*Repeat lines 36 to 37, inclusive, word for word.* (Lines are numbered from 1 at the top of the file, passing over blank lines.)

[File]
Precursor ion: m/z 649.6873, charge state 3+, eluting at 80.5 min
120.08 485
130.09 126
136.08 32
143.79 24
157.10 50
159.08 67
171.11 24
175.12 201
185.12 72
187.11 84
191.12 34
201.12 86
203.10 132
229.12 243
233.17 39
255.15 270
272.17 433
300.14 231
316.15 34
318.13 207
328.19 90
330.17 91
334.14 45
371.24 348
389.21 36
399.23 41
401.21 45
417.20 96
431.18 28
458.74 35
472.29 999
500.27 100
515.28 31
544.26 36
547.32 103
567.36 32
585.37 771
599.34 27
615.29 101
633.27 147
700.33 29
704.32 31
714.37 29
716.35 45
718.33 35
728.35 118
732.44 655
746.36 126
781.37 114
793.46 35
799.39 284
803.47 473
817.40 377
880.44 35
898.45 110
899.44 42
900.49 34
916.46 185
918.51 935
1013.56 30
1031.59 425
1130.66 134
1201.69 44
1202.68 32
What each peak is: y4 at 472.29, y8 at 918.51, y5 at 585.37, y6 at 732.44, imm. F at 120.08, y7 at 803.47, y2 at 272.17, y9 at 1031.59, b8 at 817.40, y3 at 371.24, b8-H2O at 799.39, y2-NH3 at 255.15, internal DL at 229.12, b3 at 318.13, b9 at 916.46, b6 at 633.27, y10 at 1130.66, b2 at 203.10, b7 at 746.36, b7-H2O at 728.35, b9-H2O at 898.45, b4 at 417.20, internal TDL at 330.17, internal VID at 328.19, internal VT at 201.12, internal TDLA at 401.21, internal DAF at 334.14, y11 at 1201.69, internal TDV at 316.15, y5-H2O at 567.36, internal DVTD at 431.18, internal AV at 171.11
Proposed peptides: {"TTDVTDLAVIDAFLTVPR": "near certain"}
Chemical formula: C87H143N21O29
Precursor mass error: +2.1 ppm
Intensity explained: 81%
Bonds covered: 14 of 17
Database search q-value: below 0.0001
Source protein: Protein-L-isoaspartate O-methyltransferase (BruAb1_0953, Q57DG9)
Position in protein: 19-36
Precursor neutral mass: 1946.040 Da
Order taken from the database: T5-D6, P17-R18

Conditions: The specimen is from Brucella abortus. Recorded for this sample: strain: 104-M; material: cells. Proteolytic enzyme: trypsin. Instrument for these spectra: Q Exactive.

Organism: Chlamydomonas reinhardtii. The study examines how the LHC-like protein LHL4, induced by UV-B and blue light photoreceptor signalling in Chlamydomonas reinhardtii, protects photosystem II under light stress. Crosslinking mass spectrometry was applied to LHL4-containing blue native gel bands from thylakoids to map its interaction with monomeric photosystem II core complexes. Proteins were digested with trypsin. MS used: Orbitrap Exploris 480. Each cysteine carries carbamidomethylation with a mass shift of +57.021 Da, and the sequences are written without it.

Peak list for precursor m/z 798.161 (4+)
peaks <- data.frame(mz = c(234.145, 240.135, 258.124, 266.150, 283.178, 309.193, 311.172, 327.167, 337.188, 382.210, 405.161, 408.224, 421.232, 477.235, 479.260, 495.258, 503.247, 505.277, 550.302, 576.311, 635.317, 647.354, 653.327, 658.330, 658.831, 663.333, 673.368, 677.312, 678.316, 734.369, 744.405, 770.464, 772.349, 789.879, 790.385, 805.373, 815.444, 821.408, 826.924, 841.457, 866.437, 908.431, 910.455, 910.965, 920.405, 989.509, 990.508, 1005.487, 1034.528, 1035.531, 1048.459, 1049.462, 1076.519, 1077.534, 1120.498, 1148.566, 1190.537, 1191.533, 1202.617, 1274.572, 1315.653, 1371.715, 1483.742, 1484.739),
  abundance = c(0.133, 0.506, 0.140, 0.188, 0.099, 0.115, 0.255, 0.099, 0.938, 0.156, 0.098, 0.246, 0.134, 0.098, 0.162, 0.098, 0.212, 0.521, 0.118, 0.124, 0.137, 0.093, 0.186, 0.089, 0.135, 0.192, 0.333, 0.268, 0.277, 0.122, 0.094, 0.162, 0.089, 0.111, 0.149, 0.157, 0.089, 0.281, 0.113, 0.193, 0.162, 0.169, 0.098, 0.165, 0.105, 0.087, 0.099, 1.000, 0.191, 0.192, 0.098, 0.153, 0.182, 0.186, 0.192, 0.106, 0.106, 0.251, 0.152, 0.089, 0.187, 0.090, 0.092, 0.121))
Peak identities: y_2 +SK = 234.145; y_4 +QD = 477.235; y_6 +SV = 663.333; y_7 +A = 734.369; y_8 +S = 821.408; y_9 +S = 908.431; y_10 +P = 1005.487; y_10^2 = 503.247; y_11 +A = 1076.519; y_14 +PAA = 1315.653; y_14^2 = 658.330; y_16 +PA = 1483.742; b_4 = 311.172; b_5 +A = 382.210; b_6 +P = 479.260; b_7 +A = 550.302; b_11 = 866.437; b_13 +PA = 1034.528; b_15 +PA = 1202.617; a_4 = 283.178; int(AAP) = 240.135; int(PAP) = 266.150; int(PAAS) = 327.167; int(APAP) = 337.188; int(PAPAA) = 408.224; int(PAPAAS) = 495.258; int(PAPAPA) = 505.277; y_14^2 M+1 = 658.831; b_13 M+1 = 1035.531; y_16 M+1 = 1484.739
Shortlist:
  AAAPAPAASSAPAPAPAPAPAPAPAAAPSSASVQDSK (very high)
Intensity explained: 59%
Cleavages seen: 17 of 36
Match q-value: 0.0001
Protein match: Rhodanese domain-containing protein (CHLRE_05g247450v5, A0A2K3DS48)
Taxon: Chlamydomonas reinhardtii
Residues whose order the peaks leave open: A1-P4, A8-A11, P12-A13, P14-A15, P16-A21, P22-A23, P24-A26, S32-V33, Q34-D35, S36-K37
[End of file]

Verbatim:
547.32 103
567.36 32